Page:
Illustration of a man doing a dumbbell pullover workout to build bigger back muscles.

The Best Dumbbell Back Exercises & Workout

You can build a big, strong, and balanced back with just dumbbells. Chin-ups and pull-ups are the foundation of most back workouts, but it’s pretty easy to replace them with dumbbell exercises.

Our main Bony to Beastly Program heavily emphasizes dumbbells. Some of our best transformations come from guys training at home with a simple dumbbell home gym. You aren’t at much of a disadvantage. Dumbbells are fantastic for building muscle.

Still, good back workouts are difficult to program. Each back muscle is responsible for slightly different movements and thus benefits from slightly different exercises. That’s why a good back workout usually has around 3 different complementary back exercises.

A skinny guy building muscle. Illustrated by Shane Duquette for Outlift.

How to Train Your Back Muscles

Your back muscles are mostly pulling muscles, but they each have their own specialty. We break it all down in our article on back training, but here’s a quick summary:

  • Your lats pull your elbows back towards your torso (like with rows and pullovers) and in towards your torso (like when doing wide-grip pull-ups).
  • Your rear delts can pull your arms back further behind your body than your lats can (like at the top of a row). They’re also better than your lats at pulling with flared elbows (like with a reverse fly).
  • Your traps can move your shoulder blades (like with shrugs), but they’re even better at holding them still (like with deadlifts).
  • Your spinal erectors can flex your spine, but when lifting weights, you mainly use them to keep your spine stable (like with deadlifts).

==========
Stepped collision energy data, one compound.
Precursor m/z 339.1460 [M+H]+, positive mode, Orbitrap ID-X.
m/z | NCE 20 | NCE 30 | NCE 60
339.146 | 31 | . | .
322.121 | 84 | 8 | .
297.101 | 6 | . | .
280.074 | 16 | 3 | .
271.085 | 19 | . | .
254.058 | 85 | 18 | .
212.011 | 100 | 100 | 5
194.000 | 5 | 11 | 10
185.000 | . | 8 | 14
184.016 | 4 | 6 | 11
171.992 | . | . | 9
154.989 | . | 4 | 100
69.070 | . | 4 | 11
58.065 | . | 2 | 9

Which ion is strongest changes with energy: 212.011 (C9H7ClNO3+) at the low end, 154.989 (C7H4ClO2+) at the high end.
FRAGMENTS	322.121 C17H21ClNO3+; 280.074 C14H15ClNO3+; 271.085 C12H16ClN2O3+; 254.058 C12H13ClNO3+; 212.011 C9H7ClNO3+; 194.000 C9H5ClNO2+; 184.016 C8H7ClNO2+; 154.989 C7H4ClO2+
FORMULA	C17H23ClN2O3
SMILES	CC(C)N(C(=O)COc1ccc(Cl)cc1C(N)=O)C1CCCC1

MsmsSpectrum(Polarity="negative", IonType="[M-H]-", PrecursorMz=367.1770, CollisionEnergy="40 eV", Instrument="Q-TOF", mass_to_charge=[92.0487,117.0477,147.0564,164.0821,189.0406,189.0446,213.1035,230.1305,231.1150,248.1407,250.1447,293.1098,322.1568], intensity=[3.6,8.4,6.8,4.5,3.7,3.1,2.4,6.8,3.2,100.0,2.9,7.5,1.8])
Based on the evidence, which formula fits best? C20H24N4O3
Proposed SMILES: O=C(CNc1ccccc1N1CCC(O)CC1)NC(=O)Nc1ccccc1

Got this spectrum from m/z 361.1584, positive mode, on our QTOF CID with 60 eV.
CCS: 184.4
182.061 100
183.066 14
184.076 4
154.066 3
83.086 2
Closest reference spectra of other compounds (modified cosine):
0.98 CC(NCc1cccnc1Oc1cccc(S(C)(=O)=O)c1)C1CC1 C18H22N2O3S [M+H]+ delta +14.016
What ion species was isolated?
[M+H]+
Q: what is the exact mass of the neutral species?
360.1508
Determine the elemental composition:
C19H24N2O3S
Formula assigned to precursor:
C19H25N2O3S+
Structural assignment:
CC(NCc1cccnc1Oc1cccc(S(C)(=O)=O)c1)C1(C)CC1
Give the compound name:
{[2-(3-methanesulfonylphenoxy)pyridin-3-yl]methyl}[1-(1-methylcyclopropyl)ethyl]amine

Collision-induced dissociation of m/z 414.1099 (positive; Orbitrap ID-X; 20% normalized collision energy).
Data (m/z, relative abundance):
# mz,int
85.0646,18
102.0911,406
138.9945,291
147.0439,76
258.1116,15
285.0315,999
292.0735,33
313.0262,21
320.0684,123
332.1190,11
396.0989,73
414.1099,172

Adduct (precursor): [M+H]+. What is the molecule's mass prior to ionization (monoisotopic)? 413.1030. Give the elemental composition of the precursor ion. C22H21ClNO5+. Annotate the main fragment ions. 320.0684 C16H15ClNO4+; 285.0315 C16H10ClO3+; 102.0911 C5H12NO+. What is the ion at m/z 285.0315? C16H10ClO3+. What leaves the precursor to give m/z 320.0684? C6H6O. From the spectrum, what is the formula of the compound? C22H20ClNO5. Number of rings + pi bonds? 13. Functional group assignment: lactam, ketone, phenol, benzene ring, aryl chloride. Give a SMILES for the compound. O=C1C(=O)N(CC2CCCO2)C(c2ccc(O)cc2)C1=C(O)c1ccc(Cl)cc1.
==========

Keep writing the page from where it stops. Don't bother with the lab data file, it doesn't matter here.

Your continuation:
Diagram showing which back muscles are worked by which back exercises.

I’m not sure whether you’re looking for a pure back workout or more of a “Back Day” or “Pull Day,” where you also train your biceps, forearms, and hamstrings. We included those muscles, too, just in case.

The Best Dumbbell Lat Exercises

Chin-ups, pull-ups, and pulldowns are great for training your lats. If you don’t have a pull-up bar, it gets a little trickier, but not much.

Illustration of a bodybuilder doing dumbbell rows to work his lats and upper back muscles.

Dumbbell rows make for a good starting point. They work your lats quite hard, albeit not through a very deep range of motion. Training your muscles under a deep stretch is quite a bit better for stimulating muscle growth (full explanation), so we want to include at least one exercise that works your lats at longer muscle lengths.

Illustration of a bodybuilder doing dumbbell pullovers instead of lat pulldowns.

Dumbbell pullovers are perfect for training your lats under a deep stretch. They’re also toughest at the bottom of the range of motion, making them even better for building muscle. If you combine them with rows, your lats will grow like weeds.

The Best Dumbbell Trap Exercises

Most beginners focus on the part of their traps they can see from the front: their upper traps. And they train those upper traps with exercises like shrugs. That can work. But shrugs are far from the best trap exercise. I haven’t done them in 10 years. We don’t have them in any of our programs.

Illustration of a man working out his trap muscles with dumbbells.

Your traps are responsible for moving and stabilizing your shoulder blades. If you’re doing rows to train your lats, you’ve already done a good job of training your traps. Just make sure you’re rowing with good technique. Reach out at the bottom, getting a deep stretch on your traps.

Illustration of a man doing dumbbell rows to build bigger traps.

Your traps also get quite a bit of work from deadlift variations. If you include some dumbbell Romanian deadlifts in your workout routine, your traps will hold your shoulder blades steady. That’s more than enough to stimulate muscle growth.

Your upper traps also get worked with dumbbell overhead presses and lateral raises. Most lifters who follow balanced workout routines have huge upper traps. You probably won’t ever need to target them directly.

The Best Dumbbell Rear Delt Exercises